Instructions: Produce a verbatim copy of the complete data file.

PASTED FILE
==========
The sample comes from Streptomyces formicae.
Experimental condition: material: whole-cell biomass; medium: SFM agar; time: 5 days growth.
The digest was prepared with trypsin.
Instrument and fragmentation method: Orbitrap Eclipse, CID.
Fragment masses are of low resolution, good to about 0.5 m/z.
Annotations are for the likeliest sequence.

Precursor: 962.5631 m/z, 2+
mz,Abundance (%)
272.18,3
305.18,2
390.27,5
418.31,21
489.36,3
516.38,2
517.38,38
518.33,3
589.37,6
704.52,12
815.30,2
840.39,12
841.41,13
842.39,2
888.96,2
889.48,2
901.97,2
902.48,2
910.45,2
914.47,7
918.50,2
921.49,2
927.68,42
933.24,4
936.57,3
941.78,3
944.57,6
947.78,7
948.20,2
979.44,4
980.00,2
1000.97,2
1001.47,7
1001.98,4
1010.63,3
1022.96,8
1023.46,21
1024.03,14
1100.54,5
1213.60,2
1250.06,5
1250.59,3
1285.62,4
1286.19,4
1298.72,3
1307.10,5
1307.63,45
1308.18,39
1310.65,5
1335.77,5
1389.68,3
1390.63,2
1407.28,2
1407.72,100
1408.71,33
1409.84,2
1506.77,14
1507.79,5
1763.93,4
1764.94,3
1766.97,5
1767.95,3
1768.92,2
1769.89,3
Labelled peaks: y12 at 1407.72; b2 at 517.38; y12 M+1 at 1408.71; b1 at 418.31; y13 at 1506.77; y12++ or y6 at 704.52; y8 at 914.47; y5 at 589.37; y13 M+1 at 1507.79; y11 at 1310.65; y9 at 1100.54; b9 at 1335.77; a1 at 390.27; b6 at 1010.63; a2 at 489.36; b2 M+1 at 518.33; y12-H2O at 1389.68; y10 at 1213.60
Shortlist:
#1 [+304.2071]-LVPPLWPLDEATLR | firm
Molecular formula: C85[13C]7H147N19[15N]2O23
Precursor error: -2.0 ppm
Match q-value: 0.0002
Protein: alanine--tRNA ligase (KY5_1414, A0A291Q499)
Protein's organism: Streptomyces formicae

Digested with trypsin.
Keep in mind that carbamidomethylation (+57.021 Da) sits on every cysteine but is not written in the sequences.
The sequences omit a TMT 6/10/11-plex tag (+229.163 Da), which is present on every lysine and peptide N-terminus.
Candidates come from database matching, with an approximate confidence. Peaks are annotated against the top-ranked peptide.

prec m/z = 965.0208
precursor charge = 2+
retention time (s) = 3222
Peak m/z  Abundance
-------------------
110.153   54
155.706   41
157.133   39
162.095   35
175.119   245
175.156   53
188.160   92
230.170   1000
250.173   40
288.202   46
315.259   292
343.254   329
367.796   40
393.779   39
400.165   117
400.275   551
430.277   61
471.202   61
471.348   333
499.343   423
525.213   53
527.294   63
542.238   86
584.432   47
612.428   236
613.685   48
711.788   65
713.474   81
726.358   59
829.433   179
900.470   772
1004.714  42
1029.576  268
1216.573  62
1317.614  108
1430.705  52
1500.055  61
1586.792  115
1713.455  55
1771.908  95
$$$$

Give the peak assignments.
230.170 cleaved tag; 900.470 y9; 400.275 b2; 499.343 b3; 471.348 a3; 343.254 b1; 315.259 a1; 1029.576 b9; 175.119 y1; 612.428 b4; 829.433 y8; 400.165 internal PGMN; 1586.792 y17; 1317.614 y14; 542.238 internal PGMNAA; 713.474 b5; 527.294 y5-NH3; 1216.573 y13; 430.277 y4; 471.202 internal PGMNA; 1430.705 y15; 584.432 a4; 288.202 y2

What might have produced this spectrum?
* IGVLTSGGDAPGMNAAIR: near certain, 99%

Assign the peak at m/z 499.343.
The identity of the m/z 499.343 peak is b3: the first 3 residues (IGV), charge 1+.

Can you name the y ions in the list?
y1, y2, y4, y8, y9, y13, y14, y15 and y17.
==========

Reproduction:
The sample comes from Streptomyces formicae.
Experimental condition: material: whole-cell biomass; medium: SFM agar; time: 5 days growth.
The digest was prepared with trypsin.
Instrument and fragmentation method: Orbitrap Eclipse, CID.
Fragment masses are of low resolution, good to about 0.5 m/z.
Annotations are for the likeliest sequence.

Precursor: 962.5631 m/z, 2+
mz,Abundance (%)
272.18,3
305.18,2
390.27,5
418.31,21
489.36,3
516.38,2
517.38,38
518.33,3
589.37,6
704.52,12
815.30,2
840.39,12
841.41,13
842.39,2
888.96,2
889.48,2
901.97,2
902.48,2
910.45,2
914.47,7
918.50,2
921.49,2
927.68,42
933.24,4
936.57,3
941.78,3
944.57,6
947.78,7
948.20,2
979.44,4
980.00,2
1000.97,2
1001.47,7
1001.98,4
1010.63,3
1022.96,8
1023.46,21
1024.03,14
1100.54,5
1213.60,2
1250.06,5
1250.59,3
1285.62,4
1286.19,4
1298.72,3
1307.10,5
1307.63,45
1308.18,39
1310.65,5
1335.77,5
1389.68,3
1390.63,2
1407.28,2
1407.72,100
1408.71,33
1409.84,2
1506.77,14
1507.79,5
1763.93,4
1764.94,3
1766.97,5
1767.95,3
1768.92,2
1769.89,3
Labelled peaks: y12 at 1407.72; b2 at 517.38; y12 M+1 at 1408.71; b1 at 418.31; y13 at 1506.77; y12++ or y6 at 704.52; y8 at 914.47; y5 at 589.37; y13 M+1 at 1507.79; y11 at 1310.65; y9 at 1100.54; b9 at 1335.77; a1 at 390.27; b6 at 1010.63; a2 at 489.36; b2 M+1 at 518.33; y12-H2O at 1389.68; y10 at 1213.60
Shortlist:
#1 [+304.2071]-LVPPLWPLDEATLR | firm
Molecular formula: C85[13C]7H147N19[15N]2O23
Precursor error: -2.0 ppm
Match q-value: 0.0002
Protein: alanine--tRNA ligase (KY5_1414, A0A291Q499)
Protein's organism: Streptomyces formicae

Digested with trypsin.
Keep in mind that carbamidomethylation (+57.021 Da) sits on every cysteine but is not written in the sequences.
The sequences omit a TMT 6/10/11-plex tag (+229.163 Da), which is present on every lysine and peptide N-terminus.
Candidates come from database matching, with an approximate confidence. Peaks are annotated against the top-ranked peptide.

prec m/z = 965.0208
precursor charge = 2+
retention time (s) = 3222
Peak m/z  Abundance
-------------------
110.153   54
155.706   41
157.133   39
162.095   35
175.119   245
175.156   53
188.160   92
230.170   1000
250.173   40
288.202   46
315.259   292
343.254   329
367.796   40
393.779   39
400.165   117
400.275   551
430.277   61
471.202   61
471.348   333
499.343   423
525.213   53
527.294   63
542.238   86
584.432   47
612.428   236
613.685   48
711.788   65
713.474   81
726.358   59
829.433   179
900.470   772
1004.714  42
1029.576  268
1216.573  62
1317.614  108
1430.705  52
1500.055  61
1586.792  115
1713.455  55
1771.908  95
$$$$

Give the peak assignments.
230.170 cleaved tag; 900.470 y9; 400.275 b2; 499.343 b3; 471.348 a3; 343.254 b1; 315.259 a1; 1029.576 b9; 175.119 y1; 612.428 b4; 829.433 y8; 400.165 internal PGMN; 1586.792 y17; 1317.614 y14; 542.238 internal PGMNAA; 713.474 b5; 527.294 y5-NH3; 1216.573 y13; 430.277 y4; 471.202 internal PGMNA; 1430.705 y15; 584.432 a4; 288.202 y2

What might have produced this spectrum?
* IGVLTSGGDAPGMNAAIR: near certain, 99%

Assign the peak at m/z 499.343.
The identity of the m/z 499.343 peak is b3: the first 3 residues (IGV), charge 1+.

Can you name the y ions in the list?
y1, y2, y4, y8, y9, y13, y14, y15 and y17.